Police in Washington, DC are scrambling to find more potent crowd control methods after an incident at the presidential inaugural parade proved pepper spray to be useless on certain ethnic groups.
After a peaceful demonstration turned more violent, crowd control officers attempted to repel an onslaught of individuals breaching the barricades along the Pennsylvania Avenue parade route. Officers attempted to subdue the protesters with pepper spray, which had little effect, but reportedly made them "hungrier."
"The pepper spray did nothing to deter those who were jumping the barricades," Officer Steve Montressa said. "In fact, some of them looked liked they actually enjoyed it."
Several of the protesters scoffed at the officers' futile attempts.
"Pepper spray? That was as mild as baby food," Juan Gonzalez said. "I could barely taste it. I'm more used to Jalapenos."
Gonzalez used the incident to season his beef tacos, while several Indian protesters similarly took advantage to marinate the lamb and mutton chops they packed for lunch. Despite what they described as a "soaking", the protesters joked that the improvised sauce "must have been made in New York City."
Washington police are researching different ethnic cuisines, in an attempt to identify exactly who will or will not be affected by mace or pepper spray. Precinct commanders are polling asking their officers to relay any data they might have on Washington's recent "Restaurant Week", where several restaurants offered discounts on multi-course meals.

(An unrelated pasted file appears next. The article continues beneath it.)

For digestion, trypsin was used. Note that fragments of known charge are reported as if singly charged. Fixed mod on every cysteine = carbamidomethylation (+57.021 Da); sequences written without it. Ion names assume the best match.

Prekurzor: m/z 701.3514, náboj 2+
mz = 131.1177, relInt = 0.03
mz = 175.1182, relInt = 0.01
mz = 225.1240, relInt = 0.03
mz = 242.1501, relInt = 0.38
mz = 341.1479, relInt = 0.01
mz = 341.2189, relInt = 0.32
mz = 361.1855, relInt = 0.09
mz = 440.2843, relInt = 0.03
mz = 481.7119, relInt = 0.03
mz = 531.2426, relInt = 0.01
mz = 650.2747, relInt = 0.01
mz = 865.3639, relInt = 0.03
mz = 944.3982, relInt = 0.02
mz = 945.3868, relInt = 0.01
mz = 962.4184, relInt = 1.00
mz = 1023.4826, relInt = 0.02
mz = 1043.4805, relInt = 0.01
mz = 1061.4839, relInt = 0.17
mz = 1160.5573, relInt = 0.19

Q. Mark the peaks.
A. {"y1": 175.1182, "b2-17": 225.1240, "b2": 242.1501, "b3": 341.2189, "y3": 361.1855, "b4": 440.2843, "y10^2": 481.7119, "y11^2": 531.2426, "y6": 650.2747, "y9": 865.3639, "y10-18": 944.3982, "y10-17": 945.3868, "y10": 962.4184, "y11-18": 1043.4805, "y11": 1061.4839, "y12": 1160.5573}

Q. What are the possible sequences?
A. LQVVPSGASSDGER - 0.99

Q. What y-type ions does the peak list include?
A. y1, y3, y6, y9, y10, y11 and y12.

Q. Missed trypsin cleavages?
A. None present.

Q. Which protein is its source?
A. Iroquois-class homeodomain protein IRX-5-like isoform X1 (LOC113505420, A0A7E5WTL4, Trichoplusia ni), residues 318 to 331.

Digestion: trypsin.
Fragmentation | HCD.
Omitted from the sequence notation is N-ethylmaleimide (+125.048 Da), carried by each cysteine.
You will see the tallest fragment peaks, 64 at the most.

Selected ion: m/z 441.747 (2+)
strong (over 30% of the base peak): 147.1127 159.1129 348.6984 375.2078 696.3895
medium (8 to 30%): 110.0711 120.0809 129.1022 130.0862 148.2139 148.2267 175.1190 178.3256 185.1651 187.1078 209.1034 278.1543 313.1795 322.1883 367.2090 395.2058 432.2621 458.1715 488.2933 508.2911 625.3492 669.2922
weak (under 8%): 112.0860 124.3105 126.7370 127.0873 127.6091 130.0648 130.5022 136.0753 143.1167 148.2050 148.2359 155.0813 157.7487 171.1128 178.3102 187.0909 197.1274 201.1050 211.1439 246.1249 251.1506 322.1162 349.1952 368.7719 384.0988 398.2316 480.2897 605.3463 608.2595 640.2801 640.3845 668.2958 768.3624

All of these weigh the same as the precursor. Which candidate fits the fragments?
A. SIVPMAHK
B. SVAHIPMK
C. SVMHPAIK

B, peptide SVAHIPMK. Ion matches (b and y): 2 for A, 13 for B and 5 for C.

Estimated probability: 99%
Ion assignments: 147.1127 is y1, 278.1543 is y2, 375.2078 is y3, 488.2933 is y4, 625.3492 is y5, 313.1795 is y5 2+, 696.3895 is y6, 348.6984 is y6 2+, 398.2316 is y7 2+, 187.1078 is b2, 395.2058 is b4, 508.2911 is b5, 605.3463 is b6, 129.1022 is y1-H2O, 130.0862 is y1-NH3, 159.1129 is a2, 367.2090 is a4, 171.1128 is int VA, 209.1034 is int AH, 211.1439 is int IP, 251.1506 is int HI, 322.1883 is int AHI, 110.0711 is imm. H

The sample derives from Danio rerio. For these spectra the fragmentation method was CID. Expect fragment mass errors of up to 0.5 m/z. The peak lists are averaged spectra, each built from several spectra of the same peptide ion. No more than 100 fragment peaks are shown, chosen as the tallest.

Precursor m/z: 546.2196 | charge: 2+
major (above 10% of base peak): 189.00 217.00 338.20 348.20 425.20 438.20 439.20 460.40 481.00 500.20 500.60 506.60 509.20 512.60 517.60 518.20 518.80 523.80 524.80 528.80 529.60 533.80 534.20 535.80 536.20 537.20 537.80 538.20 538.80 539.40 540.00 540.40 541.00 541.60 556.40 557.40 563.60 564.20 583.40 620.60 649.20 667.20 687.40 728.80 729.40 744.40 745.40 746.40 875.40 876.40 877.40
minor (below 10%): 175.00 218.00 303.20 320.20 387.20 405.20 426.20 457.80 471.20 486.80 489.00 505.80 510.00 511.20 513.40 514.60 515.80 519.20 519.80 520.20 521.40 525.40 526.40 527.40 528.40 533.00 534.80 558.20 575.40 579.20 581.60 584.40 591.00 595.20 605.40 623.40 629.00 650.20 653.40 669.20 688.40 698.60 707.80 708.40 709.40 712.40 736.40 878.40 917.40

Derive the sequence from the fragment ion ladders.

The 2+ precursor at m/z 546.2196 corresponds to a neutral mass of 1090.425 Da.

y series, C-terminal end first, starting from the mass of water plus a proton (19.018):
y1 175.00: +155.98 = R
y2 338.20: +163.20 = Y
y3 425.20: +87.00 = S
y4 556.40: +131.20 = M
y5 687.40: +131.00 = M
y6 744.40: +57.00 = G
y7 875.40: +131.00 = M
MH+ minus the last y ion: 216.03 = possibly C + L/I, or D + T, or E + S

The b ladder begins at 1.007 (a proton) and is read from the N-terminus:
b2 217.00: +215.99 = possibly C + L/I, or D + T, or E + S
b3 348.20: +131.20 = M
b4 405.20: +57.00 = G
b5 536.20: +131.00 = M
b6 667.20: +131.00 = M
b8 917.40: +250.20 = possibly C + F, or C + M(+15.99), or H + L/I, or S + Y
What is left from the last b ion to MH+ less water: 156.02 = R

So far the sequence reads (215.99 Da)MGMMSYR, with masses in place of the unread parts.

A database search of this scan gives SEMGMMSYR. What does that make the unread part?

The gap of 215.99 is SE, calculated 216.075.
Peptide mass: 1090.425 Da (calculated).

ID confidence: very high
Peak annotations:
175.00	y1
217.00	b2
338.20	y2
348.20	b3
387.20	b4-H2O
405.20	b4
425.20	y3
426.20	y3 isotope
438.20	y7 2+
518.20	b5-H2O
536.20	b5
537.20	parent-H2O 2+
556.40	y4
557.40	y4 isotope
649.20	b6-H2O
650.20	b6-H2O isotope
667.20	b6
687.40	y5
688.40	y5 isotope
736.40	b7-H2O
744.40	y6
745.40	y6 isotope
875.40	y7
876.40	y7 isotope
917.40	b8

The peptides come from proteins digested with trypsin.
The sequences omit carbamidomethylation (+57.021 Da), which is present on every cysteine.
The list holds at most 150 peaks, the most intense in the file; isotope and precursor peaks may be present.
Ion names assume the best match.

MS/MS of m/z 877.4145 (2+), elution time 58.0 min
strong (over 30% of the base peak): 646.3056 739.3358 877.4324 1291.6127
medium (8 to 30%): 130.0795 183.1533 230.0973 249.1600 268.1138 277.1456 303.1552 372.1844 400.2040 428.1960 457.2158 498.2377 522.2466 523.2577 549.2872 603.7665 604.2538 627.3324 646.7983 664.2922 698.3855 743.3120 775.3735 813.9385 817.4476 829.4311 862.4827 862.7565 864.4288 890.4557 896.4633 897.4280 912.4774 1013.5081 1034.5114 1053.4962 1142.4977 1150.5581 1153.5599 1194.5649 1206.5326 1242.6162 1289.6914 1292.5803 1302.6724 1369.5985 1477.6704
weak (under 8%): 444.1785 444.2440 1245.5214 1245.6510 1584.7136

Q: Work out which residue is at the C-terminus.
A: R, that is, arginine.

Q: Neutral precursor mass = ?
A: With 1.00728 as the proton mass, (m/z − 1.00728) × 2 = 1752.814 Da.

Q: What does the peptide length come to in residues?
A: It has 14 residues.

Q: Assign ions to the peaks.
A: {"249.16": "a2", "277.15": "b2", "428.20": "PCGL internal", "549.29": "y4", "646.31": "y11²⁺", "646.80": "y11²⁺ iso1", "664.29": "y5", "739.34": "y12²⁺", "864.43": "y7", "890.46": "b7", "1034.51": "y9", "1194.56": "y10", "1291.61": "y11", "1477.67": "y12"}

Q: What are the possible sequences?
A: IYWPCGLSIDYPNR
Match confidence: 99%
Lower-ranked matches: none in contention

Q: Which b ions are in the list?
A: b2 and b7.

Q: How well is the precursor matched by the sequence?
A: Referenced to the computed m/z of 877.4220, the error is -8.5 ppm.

"It's important that we branch out from our usual diet of Krispy Kreme and Starbucks," District Chief Wally Banks said. "But we do have to remain vigilant-you wouldn't believe how much they spit in our food."
If the research leads to the retirement of pepper spray as non-lethal weapon, law enforcement officials say they may return to more conventional tools, such as billy clubs and flashlights. Gun-butting, or striking a protester with the stock of a weapon, may once again come back into popularity. Others suggest the use of multiple weapons, such as blunt objects in conjunction with the Patriot Act.
In other local news, federal employees have returned to work after the holiday season and inaugural festivities, doing exactly what they were doing while at home-sleeping.